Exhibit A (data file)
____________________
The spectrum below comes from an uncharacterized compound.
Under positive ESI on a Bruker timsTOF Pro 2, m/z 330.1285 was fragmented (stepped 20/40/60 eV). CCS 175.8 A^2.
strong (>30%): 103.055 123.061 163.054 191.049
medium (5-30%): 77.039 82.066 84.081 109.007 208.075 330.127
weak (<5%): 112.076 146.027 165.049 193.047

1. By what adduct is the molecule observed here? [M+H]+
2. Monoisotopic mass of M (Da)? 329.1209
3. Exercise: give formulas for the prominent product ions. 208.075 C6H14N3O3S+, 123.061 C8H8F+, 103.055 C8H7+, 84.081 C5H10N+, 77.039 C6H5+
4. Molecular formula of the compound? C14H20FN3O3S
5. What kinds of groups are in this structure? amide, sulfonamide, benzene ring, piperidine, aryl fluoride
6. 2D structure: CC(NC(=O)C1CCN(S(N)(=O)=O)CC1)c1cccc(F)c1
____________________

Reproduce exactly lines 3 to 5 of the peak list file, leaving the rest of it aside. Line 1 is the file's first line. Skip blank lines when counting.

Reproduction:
strong (>30%): 103.055 123.061 163.054 191.049
medium (5-30%): 77.039 82.066 84.081 109.007 208.075 330.127
weak (<5%): 112.076 146.027 165.049 193.047